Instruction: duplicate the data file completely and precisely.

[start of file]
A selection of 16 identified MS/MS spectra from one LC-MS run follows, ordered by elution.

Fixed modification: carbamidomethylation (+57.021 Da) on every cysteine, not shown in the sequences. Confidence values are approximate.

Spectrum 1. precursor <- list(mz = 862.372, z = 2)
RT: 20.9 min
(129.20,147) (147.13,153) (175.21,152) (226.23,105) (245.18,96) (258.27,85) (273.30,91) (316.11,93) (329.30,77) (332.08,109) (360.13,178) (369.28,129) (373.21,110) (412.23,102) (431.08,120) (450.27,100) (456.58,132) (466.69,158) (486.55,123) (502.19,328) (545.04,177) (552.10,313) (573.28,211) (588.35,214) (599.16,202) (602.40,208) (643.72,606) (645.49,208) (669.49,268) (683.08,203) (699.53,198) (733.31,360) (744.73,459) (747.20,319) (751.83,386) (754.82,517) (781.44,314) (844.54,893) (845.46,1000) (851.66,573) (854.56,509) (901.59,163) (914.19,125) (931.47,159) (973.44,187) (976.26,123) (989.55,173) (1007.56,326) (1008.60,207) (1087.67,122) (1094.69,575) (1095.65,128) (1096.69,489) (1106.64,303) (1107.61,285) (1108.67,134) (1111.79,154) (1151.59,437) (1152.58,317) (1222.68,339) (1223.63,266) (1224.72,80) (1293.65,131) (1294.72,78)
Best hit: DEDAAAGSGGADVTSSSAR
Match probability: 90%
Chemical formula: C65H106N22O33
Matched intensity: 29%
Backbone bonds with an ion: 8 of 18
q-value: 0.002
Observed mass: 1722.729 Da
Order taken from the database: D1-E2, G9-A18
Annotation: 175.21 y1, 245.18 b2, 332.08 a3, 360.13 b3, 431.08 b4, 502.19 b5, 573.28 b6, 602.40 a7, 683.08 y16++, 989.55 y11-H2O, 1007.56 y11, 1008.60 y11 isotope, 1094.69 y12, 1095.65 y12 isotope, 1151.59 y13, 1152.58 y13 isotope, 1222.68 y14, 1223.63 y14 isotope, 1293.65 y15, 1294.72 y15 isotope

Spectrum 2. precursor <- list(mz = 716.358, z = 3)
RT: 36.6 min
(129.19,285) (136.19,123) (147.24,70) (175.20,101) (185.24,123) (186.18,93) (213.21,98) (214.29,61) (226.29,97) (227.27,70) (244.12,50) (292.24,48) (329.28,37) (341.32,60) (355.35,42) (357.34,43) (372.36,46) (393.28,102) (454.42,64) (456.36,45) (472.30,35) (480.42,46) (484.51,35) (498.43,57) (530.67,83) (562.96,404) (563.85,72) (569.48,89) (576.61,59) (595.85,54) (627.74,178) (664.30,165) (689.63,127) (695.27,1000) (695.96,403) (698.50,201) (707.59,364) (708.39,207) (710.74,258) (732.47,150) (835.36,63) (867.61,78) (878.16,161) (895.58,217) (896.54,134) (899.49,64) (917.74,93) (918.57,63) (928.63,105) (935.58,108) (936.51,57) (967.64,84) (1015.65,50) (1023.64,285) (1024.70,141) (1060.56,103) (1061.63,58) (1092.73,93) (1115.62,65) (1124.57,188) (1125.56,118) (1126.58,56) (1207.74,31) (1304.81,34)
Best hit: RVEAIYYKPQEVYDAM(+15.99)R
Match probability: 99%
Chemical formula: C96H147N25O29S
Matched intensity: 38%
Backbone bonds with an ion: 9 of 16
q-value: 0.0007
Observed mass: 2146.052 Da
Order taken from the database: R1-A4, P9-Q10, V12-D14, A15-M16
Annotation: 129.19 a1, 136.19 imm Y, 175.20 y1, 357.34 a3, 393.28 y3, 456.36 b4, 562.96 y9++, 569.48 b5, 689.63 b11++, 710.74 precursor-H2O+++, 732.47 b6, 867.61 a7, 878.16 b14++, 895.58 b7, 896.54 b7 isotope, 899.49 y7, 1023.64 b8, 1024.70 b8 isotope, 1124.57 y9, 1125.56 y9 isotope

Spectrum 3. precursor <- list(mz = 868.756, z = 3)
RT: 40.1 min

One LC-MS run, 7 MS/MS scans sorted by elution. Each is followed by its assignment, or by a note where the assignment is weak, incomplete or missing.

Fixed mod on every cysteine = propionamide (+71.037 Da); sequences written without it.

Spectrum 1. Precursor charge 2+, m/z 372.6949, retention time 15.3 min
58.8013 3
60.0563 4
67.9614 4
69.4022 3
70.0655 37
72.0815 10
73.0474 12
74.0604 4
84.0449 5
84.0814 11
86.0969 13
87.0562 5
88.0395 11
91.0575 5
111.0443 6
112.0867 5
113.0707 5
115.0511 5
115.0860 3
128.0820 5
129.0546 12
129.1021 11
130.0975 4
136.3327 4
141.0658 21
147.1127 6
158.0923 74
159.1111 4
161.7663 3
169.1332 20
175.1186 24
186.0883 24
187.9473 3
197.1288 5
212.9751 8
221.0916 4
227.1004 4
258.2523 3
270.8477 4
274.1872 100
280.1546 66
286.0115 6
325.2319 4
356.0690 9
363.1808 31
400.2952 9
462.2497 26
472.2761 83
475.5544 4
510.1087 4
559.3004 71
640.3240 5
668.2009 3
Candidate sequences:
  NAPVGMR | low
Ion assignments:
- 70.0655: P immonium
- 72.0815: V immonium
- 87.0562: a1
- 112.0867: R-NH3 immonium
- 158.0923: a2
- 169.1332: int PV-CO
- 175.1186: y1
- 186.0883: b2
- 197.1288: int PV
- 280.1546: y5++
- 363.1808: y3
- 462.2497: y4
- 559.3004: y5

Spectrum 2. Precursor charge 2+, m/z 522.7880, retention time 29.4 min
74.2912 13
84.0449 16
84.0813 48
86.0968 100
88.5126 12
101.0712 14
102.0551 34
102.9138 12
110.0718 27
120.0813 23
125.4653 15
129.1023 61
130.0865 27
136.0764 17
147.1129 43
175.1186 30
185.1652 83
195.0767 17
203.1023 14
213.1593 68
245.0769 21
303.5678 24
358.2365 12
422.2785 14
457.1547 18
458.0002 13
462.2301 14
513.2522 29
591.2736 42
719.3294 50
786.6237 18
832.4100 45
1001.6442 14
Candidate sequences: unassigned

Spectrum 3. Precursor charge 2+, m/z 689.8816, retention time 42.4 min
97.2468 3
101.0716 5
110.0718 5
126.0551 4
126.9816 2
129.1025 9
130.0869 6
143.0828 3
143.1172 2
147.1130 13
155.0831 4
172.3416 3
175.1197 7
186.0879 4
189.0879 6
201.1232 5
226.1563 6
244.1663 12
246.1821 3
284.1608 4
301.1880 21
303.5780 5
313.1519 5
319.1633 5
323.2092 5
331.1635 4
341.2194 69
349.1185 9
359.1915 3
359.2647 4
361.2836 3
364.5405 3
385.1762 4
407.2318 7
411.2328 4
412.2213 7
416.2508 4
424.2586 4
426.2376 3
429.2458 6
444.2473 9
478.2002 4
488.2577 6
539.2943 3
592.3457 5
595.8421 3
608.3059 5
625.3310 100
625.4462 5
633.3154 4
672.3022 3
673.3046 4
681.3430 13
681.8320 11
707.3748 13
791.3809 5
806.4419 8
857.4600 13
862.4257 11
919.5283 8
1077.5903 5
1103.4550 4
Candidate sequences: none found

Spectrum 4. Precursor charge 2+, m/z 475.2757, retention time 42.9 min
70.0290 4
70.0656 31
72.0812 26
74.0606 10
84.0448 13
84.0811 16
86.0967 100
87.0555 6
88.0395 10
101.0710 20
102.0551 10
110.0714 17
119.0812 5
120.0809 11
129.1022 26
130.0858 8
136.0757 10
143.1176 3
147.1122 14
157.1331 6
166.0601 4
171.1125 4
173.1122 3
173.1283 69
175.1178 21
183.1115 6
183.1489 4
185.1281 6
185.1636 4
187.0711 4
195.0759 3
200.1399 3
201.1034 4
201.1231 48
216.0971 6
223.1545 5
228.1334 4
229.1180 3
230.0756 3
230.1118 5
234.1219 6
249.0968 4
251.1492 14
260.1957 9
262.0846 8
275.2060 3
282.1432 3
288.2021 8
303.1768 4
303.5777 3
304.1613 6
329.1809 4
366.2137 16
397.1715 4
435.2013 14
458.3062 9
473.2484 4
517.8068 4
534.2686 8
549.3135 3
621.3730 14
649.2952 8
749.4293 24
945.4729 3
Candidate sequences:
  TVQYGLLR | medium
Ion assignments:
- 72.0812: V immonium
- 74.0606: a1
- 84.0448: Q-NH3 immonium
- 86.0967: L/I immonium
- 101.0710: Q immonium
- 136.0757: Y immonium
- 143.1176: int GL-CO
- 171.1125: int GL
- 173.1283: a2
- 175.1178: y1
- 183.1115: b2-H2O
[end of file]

A selection of 16 identified MS/MS spectra from one LC-MS run follows, ordered by elution.

Fixed modification: carbamidomethylation (+57.021 Da) on every cysteine, not shown in the sequences. Confidence values are approximate.

Spectrum 1. precursor <- list(mz = 862.372, z = 2)
RT: 20.9 min
(129.20,147) (147.13,153) (175.21,152) (226.23,105) (245.18,96) (258.27,85) (273.30,91) (316.11,93) (329.30,77) (332.08,109) (360.13,178) (369.28,129) (373.21,110) (412.23,102) (431.08,120) (450.27,100) (456.58,132) (466.69,158) (486.55,123) (502.19,328) (545.04,177) (552.10,313) (573.28,211) (588.35,214) (599.16,202) (602.40,208) (643.72,606) (645.49,208) (669.49,268) (683.08,203) (699.53,198) (733.31,360) (744.73,459) (747.20,319) (751.83,386) (754.82,517) (781.44,314) (844.54,893) (845.46,1000) (851.66,573) (854.56,509) (901.59,163) (914.19,125) (931.47,159) (973.44,187) (976.26,123) (989.55,173) (1007.56,326) (1008.60,207) (1087.67,122) (1094.69,575) (1095.65,128) (1096.69,489) (1106.64,303) (1107.61,285) (1108.67,134) (1111.79,154) (1151.59,437) (1152.58,317) (1222.68,339) (1223.63,266) (1224.72,80) (1293.65,131) (1294.72,78)
Best hit: DEDAAAGSGGADVTSSSAR
Match probability: 90%
Chemical formula: C65H106N22O33
Matched intensity: 29%
Backbone bonds with an ion: 8 of 18
q-value: 0.002
Observed mass: 1722.729 Da
Order taken from the database: D1-E2, G9-A18
Annotation: 175.21 y1, 245.18 b2, 332.08 a3, 360.13 b3, 431.08 b4, 502.19 b5, 573.28 b6, 602.40 a7, 683.08 y16++, 989.55 y11-H2O, 1007.56 y11, 1008.60 y11 isotope, 1094.69 y12, 1095.65 y12 isotope, 1151.59 y13, 1152.58 y13 isotope, 1222.68 y14, 1223.63 y14 isotope, 1293.65 y15, 1294.72 y15 isotope

Spectrum 2. precursor <- list(mz = 716.358, z = 3)
RT: 36.6 min
(129.19,285) (136.19,123) (147.24,70) (175.20,101) (185.24,123) (186.18,93) (213.21,98) (214.29,61) (226.29,97) (227.27,70) (244.12,50) (292.24,48) (329.28,37) (341.32,60) (355.35,42) (357.34,43) (372.36,46) (393.28,102) (454.42,64) (456.36,45) (472.30,35) (480.42,46) (484.51,35) (498.43,57) (530.67,83) (562.96,404) (563.85,72) (569.48,89) (576.61,59) (595.85,54) (627.74,178) (664.30,165) (689.63,127) (695.27,1000) (695.96,403) (698.50,201) (707.59,364) (708.39,207) (710.74,258) (732.47,150) (835.36,63) (867.61,78) (878.16,161) (895.58,217) (896.54,134) (899.49,64) (917.74,93) (918.57,63) (928.63,105) (935.58,108) (936.51,57) (967.64,84) (1015.65,50) (1023.64,285) (1024.70,141) (1060.56,103) (1061.63,58) (1092.73,93) (1115.62,65) (1124.57,188) (1125.56,118) (1126.58,56) (1207.74,31) (1304.81,34)
Best hit: RVEAIYYKPQEVYDAM(+15.99)R
Match probability: 99%
Chemical formula: C96H147N25O29S
Matched intensity: 38%
Backbone bonds with an ion: 9 of 16
q-value: 0.0007
Observed mass: 2146.052 Da
Order taken from the database: R1-A4, P9-Q10, V12-D14, A15-M16
Annotation: 129.19 a1, 136.19 imm Y, 175.20 y1, 357.34 a3, 393.28 y3, 456.36 b4, 562.96 y9++, 569.48 b5, 689.63 b11++, 710.74 precursor-H2O+++, 732.47 b6, 867.61 a7, 878.16 b14++, 895.58 b7, 896.54 b7 isotope, 899.49 y7, 1023.64 b8, 1024.70 b8 isotope, 1124.57 y9, 1125.56 y9 isotope

Spectrum 3. precursor <- list(mz = 868.756, z = 3)
RT: 40.1 min

One LC-MS run, 7 MS/MS scans sorted by elution. Each is followed by its assignment, or by a note where the assignment is weak, incomplete or missing.

Fixed mod on every cysteine = propionamide (+71.037 Da); sequences written without it.

Spectrum 1. Precursor charge 2+, m/z 372.6949, retention time 15.3 min
58.8013 3
60.0563 4
67.9614 4
69.4022 3
70.0655 37
72.0815 10
73.0474 12
74.0604 4
84.0449 5
84.0814 11
86.0969 13
87.0562 5
88.0395 11
91.0575 5
111.0443 6
112.0867 5
113.0707 5
115.0511 5
115.0860 3
128.0820 5
129.0546 12
129.1021 11
130.0975 4
136.3327 4
141.0658 21
147.1127 6
158.0923 74
159.1111 4
161.7663 3
169.1332 20
175.1186 24
186.0883 24
187.9473 3
197.1288 5
212.9751 8
221.0916 4
227.1004 4
258.2523 3
270.8477 4
274.1872 100
280.1546 66
286.0115 6
325.2319 4
356.0690 9
363.1808 31
400.2952 9
462.2497 26
472.2761 83
475.5544 4
510.1087 4
559.3004 71
640.3240 5
668.2009 3
Candidate sequences:
  NAPVGMR | low
Ion assignments:
- 70.0655: P immonium
- 72.0815: V immonium
- 87.0562: a1
- 112.0867: R-NH3 immonium
- 158.0923: a2
- 169.1332: int PV-CO
- 175.1186: y1
- 186.0883: b2
- 197.1288: int PV
- 280.1546: y5++
- 363.1808: y3
- 462.2497: y4
- 559.3004: y5

Spectrum 2. Precursor charge 2+, m/z 522.7880, retention time 29.4 min
74.2912 13
84.0449 16
84.0813 48
86.0968 100
88.5126 12
101.0712 14
102.0551 34
102.9138 12
110.0718 27
120.0813 23
125.4653 15
129.1023 61
130.0865 27
136.0764 17
147.1129 43
175.1186 30
185.1652 83
195.0767 17
203.1023 14
213.1593 68
245.0769 21
303.5678 24
358.2365 12
422.2785 14
457.1547 18
458.0002 13
462.2301 14
513.2522 29
591.2736 42
719.3294 50
786.6237 18
832.4100 45
1001.6442 14
Candidate sequences: unassigned

Spectrum 3. Precursor charge 2+, m/z 689.8816, retention time 42.4 min
97.2468 3
101.0716 5
110.0718 5
126.0551 4
126.9816 2
129.1025 9
130.0869 6
143.0828 3
143.1172 2
147.1130 13
155.0831 4
172.3416 3
175.1197 7
186.0879 4
189.0879 6
201.1232 5
226.1563 6
244.1663 12
246.1821 3
284.1608 4
301.1880 21
303.5780 5
313.1519 5
319.1633 5
323.2092 5
331.1635 4
341.2194 69
349.1185 9
359.1915 3
359.2647 4
361.2836 3
364.5405 3
385.1762 4
407.2318 7
411.2328 4
412.2213 7
416.2508 4
424.2586 4
426.2376 3
429.2458 6
444.2473 9
478.2002 4
488.2577 6
539.2943 3
592.3457 5
595.8421 3
608.3059 5
625.3310 100
625.4462 5
633.3154 4
672.3022 3
673.3046 4
681.3430 13
681.8320 11
707.3748 13
791.3809 5
806.4419 8
857.4600 13
862.4257 11
919.5283 8
1077.5903 5
1103.4550 4
Candidate sequences: none found

Spectrum 4. Precursor charge 2+, m/z 475.2757, retention time 42.9 min
70.0290 4
70.0656 31
72.0812 26
74.0606 10
84.0448 13
84.0811 16
86.0967 100
87.0555 6
88.0395 10
101.0710 20
102.0551 10
110.0714 17
119.0812 5
120.0809 11
129.1022 26
130.0858 8
136.0757 10
143.1176 3
147.1122 14
157.1331 6
166.0601 4
171.1125 4
173.1122 3
173.1283 69
175.1178 21
183.1115 6
183.1489 4
185.1281 6
185.1636 4
187.0711 4
195.0759 3
200.1399 3
201.1034 4
201.1231 48
216.0971 6
223.1545 5
228.1334 4
229.1180 3
230.0756 3
230.1118 5
234.1219 6
249.0968 4
251.1492 14
260.1957 9
262.0846 8
275.2060 3
282.1432 3
288.2021 8
303.1768 4
303.5777 3
304.1613 6
329.1809 4
366.2137 16
397.1715 4
435.2013 14
458.3062 9
473.2484 4
517.8068 4
534.2686 8
549.3135 3
621.3730 14
649.2952 8
749.4293 24
945.4729 3
Candidate sequences:
  TVQYGLLR | medium
Ion assignments:
- 72.0812: V immonium
- 74.0606: a1
- 84.0448: Q-NH3 immonium
- 86.0967: L/I immonium
- 101.0710: Q immonium
- 136.0757: Y immonium
- 143.1176: int GL-CO
- 171.1125: int GL
- 173.1283: a2
- 175.1178: y1
- 183.1115: b2-H2O